Another somewhat controversial change is the tweaking in “accessibility.” You see, Dark Souls II is absolutely not an easier game than its predecessors. However, the beginning area has been toned down quite a bit to make it a bit more welcoming to newcomers. Again, not easy, but less immediately punishing. Similarly, all enemies have a sent number of times they can respawn. Some players consider this to be an awful idea because it removes a great deal of the challenge from the game. In my experience, however, it’s been great. The number of times most enemies spawn are quite substantial, so it’s unlikely that you’ll end up “poaching” all the enemies in an area to extinction. And by the time you do start to notice fewer respawning enemies you’ll most likely be relieved to not have to waste several minutes dancing around the same monsters over and over again as you make your way back to a specific location for the umpteenth time. Honestly I think the only players who this feature really hurts are those who like to farm enemies for souls, and there are items available that will reset enemy spawns while upping the difficulty, so they aren’t exactly being left out in the cold.
Unfortunately there are some issues with Dark Souls II that all but killed my ability to enjoy it. Well it was really one specific thing that about ruined my fun, but I’ll save that one for last. First I want to mention the graphics. The world of Drangleic is beautiful and full of all sorts of creative creature and architectural designs, but much of it actually looks kind of ugly up close. Textures get pretty muddy and repetitive in many of the environments, which can really kill the atmosphere that’s otherwise top-notch. I’ve also really begun to hate trying to buy new equipment at any of the various merchants sprinkled throughout the kingdom. This is because, while the stats of each weapon and piece of armor are displayed in the shop window, there’s no convenient way to compare these numbers to what you’re already using. Well, aside from exiting the shop and opening your inventory, then memorizing or writing down the appropriate values for your gear, then going back into the shop and cross-referencing everything. Seriously, there’s absolutely no reason for the interface to be this clunky.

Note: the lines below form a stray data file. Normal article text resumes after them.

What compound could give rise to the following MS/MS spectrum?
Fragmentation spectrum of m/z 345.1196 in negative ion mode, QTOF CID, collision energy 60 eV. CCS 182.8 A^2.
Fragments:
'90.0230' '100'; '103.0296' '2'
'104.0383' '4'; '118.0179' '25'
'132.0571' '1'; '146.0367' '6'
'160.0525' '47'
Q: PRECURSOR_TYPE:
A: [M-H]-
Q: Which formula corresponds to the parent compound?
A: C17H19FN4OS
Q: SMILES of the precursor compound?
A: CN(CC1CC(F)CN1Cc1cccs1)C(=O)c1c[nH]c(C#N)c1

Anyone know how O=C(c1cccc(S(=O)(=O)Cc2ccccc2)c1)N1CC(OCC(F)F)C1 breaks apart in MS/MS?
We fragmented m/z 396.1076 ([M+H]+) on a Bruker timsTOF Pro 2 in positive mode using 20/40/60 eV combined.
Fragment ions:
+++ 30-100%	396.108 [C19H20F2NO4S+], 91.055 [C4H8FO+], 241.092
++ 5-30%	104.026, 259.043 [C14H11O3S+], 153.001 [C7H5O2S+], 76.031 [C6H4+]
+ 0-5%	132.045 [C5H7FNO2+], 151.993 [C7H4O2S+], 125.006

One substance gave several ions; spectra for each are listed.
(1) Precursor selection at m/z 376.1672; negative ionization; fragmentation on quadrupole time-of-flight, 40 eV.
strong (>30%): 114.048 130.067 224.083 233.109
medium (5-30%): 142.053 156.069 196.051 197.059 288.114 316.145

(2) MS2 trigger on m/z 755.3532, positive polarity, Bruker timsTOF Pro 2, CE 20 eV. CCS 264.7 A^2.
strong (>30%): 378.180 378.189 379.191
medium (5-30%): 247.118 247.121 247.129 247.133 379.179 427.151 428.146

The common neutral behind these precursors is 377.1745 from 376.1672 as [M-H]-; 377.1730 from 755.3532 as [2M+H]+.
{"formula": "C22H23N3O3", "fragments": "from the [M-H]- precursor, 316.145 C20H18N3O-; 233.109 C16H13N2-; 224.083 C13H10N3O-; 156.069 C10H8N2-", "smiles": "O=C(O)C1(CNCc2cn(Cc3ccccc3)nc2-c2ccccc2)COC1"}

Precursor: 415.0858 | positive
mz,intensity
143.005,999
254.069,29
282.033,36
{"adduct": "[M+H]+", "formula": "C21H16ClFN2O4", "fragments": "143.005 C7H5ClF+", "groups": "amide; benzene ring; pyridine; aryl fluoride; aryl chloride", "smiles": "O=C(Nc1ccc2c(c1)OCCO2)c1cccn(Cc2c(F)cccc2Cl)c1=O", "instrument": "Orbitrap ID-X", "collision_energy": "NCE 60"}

But by far, the biggest annoyance I’ve come across in Dark Souls II is the combat. I know, it sounds blasphemous for me to say but I’ve really come to loathe melee in this game – and I always prefer to play melee. The problem is that the hitboxes are off for many of the enemies. I’ve seen arrows that should’ve missed actually do damage to creatures I’ve shot at. I’ve had monsters hit me when I was definitely outside of their attack range. In a game like this, which requires precise movements and well-timed attacks, failing (or even succeeding) because of hitting air and having it miraculously cause damage is incredibly irritating. It’s frustrating when it happens to me, and it robs me of the satisfaction I expect when taking down a particularly tough foe.
There are so many things to love about Dark Souls II, but there are also quite a few things about it that I find myself rather frustrated by. I wouldn’t say it’s terrible, but it’s definitely last on my list of preferred Dark Souls/Demon’s Souls games.